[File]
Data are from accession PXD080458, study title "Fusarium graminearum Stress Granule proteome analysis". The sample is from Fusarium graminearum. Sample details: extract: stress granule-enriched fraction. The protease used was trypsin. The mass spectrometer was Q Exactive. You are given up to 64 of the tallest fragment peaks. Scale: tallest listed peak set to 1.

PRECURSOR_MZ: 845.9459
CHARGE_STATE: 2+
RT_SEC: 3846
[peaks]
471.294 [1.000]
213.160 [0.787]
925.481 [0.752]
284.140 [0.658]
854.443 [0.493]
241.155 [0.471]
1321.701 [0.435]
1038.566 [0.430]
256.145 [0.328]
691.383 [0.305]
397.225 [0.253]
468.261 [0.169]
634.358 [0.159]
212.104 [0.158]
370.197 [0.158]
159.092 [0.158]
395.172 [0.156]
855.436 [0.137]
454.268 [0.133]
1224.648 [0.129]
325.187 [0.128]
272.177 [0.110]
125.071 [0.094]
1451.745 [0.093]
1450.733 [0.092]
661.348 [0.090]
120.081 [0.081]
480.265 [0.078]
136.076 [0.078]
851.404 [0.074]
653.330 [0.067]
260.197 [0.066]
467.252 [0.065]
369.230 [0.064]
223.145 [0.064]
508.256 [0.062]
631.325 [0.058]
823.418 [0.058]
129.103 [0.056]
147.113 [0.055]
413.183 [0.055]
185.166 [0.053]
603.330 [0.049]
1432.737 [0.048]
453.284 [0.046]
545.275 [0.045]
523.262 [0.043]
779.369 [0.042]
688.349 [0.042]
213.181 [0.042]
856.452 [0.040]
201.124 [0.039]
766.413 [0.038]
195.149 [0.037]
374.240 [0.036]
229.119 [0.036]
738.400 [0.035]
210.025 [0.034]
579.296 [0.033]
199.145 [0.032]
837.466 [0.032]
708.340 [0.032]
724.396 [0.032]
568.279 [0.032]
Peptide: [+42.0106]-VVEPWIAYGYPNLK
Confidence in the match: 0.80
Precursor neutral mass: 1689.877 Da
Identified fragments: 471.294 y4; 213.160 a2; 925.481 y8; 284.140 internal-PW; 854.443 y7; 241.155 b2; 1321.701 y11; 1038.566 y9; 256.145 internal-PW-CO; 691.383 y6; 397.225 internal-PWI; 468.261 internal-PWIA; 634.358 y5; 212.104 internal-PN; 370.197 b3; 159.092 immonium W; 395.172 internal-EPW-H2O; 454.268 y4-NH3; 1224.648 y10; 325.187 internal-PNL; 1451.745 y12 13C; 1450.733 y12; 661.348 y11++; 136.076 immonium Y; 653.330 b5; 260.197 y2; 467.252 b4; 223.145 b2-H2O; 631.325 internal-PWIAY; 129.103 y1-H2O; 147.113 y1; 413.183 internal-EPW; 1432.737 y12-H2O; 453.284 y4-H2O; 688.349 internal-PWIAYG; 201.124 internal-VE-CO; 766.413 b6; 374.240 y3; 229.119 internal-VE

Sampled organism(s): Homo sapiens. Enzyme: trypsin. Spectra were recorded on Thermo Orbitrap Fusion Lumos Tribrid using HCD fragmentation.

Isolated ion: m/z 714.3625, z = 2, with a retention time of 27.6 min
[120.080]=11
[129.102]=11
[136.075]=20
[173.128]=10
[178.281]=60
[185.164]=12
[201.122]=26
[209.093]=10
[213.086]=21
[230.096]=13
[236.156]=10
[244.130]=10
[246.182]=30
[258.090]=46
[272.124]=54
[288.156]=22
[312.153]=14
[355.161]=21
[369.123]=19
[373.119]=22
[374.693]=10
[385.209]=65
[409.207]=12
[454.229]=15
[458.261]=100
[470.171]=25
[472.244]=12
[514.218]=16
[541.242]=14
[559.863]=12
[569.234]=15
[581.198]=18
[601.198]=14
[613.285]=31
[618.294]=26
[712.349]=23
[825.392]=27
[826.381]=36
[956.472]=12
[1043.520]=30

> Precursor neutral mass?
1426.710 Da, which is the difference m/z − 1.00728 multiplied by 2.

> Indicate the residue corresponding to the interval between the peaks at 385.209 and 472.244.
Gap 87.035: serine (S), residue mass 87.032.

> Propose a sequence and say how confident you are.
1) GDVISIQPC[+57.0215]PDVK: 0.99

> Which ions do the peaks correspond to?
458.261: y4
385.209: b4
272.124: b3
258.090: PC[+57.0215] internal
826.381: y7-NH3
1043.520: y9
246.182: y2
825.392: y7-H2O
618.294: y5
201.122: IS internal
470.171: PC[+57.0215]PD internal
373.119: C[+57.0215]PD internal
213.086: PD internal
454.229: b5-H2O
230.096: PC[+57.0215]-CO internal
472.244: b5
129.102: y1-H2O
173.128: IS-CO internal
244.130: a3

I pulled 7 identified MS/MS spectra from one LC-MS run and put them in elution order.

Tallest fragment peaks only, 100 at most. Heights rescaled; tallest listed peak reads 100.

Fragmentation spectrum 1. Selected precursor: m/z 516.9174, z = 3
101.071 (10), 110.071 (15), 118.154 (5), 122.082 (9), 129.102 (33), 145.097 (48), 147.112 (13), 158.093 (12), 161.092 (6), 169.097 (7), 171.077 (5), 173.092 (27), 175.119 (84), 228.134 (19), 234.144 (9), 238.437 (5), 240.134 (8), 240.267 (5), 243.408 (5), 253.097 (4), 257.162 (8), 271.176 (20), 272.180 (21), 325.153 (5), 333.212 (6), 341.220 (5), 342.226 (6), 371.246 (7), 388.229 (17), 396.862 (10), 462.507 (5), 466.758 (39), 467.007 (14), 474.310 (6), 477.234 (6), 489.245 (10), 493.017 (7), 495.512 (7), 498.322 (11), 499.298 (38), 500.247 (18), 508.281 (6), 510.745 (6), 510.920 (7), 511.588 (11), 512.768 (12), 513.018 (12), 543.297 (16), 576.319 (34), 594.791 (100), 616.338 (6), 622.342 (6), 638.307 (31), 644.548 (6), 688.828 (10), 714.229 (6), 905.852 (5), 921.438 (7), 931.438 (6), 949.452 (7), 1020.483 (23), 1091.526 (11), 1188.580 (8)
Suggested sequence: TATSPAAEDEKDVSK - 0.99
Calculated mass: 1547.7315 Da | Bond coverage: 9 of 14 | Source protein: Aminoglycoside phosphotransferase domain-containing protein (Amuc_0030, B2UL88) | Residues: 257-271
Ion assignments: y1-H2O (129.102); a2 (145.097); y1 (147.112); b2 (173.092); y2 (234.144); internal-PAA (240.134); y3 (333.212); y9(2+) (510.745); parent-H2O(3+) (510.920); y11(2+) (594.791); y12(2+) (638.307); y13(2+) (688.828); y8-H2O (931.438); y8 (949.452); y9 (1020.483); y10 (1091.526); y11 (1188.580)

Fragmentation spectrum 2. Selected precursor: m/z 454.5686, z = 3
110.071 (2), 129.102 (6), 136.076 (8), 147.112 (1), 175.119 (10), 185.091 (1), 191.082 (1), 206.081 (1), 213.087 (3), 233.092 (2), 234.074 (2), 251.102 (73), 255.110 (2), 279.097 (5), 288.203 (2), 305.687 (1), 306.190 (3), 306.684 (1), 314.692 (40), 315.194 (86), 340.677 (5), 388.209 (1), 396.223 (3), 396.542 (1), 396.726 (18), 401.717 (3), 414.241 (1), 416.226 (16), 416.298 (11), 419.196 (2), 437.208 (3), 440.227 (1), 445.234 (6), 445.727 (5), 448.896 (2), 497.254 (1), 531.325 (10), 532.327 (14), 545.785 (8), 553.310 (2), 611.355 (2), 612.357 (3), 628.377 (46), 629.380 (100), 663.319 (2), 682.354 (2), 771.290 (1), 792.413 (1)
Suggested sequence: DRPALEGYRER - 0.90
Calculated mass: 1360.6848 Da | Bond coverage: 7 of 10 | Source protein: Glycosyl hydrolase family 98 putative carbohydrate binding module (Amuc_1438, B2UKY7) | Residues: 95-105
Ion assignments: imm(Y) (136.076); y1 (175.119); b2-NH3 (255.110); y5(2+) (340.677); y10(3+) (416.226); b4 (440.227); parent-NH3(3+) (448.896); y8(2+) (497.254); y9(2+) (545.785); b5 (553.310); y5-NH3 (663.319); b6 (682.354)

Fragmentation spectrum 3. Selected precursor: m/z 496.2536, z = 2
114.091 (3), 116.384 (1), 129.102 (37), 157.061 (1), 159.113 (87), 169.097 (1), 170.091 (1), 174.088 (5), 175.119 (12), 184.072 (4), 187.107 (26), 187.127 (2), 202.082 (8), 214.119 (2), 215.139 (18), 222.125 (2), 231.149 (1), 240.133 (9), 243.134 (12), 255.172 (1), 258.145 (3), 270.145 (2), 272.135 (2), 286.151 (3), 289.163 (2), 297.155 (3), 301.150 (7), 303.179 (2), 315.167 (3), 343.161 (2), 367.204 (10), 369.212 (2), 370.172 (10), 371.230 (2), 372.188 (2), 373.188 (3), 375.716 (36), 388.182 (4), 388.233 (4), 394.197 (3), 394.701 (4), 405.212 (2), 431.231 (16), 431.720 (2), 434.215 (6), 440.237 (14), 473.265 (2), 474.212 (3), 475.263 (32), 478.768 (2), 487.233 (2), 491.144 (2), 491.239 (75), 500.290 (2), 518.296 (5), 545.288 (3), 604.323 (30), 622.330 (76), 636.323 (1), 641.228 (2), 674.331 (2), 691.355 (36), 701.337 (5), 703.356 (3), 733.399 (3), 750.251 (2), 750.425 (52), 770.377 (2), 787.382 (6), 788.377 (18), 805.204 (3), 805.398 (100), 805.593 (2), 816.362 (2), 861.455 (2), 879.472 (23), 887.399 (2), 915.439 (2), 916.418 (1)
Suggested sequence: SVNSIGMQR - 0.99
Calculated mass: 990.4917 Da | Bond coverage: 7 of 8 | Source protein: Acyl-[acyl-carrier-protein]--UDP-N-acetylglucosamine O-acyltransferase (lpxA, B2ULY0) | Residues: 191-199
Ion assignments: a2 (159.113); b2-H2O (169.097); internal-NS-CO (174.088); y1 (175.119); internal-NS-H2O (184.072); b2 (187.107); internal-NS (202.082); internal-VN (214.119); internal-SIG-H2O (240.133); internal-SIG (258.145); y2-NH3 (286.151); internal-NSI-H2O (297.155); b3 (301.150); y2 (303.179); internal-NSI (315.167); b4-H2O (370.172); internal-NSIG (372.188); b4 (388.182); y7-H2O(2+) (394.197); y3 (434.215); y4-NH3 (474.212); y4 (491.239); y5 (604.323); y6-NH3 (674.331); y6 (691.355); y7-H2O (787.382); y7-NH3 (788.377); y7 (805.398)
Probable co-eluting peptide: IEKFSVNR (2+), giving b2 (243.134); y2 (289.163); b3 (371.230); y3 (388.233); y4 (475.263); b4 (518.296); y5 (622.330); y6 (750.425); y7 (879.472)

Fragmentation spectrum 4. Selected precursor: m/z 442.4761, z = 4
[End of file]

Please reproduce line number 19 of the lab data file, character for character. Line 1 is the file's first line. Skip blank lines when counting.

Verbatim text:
212.104 [0.158]